“These are kids that have already been marginalized and ignored,” Biedermann said.
As of two weeks ago, Biedermann said Stockton Unified, the county’s largest school district with 63 public schools serving roughly 40,000 students, was able to close a roughly 10% connectivity gap through the use of mobile hotspots.
The district received the first 5,000 of the 39,000 mobile hot spots it ordered about two weeks ago, allowing the district to deliver the devices to the 3,700 students identified by district principals as in need. He said the deliveries come in waves due to high demand as many students across the country continue to attend school from home.
Now, Biedermann said the the goal is to provide all SUSD students with their own hotspot — not just every household — because the bandwidth of the devices can be stretched thin if a family has, say, five students that need to use it. Devices also are being given to district staff, para educators and teachers, he said.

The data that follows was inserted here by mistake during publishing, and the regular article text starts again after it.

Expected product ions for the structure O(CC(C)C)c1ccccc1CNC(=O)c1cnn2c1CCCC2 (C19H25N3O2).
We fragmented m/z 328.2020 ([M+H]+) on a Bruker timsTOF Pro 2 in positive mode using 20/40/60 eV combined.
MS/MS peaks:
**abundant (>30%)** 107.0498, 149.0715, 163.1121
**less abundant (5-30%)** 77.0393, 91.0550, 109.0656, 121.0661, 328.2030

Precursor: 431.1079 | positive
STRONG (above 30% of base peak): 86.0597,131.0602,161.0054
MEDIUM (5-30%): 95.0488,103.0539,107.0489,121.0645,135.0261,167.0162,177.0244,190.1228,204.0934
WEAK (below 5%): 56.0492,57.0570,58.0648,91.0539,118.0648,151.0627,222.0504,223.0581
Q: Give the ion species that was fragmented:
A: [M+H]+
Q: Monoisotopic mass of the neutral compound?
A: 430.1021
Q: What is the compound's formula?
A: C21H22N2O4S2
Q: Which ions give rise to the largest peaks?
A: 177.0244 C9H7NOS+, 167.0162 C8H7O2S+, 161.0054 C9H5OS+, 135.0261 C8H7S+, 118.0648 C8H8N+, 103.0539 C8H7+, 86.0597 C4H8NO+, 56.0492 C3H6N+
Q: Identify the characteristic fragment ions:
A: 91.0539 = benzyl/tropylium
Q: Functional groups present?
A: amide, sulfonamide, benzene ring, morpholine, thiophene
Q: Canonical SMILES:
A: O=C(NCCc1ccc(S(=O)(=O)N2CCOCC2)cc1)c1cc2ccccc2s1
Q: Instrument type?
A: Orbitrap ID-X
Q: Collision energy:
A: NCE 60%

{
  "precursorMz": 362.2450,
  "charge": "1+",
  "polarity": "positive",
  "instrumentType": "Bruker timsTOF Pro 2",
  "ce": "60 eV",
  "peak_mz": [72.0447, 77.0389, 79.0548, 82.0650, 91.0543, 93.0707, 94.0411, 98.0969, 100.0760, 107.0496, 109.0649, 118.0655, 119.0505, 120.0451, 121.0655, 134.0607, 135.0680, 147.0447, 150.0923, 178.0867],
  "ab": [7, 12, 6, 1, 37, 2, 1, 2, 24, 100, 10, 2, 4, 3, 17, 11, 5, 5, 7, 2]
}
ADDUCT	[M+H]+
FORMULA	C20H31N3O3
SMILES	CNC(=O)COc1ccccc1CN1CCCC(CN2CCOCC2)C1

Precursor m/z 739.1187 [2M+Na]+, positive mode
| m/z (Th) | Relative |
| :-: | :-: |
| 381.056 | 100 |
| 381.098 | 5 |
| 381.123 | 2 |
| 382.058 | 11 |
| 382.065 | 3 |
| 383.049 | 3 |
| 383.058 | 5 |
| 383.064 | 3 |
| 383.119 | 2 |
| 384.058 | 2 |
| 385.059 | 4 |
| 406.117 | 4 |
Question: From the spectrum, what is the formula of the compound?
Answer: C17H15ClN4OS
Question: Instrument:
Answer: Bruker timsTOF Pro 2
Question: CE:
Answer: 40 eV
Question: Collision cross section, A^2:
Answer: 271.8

The Lodi and Manteca Unified school districts also have provided computers to all their students, as well as mobile hotspots to those who need them, district officials said.
“It’s been an adventure,” Edith Holbert, Lodi Unified’s director of technology, said of transitioning to distance learning.
Lodi Unified has more than 4,000 hot spots, about 2,600 of which have been given out to students who have requested them, Holbert said. But there still are pockets in Lodi where the devices may not be able to help due to poor service, such as areas near Eight Mile Road and along Highway 99.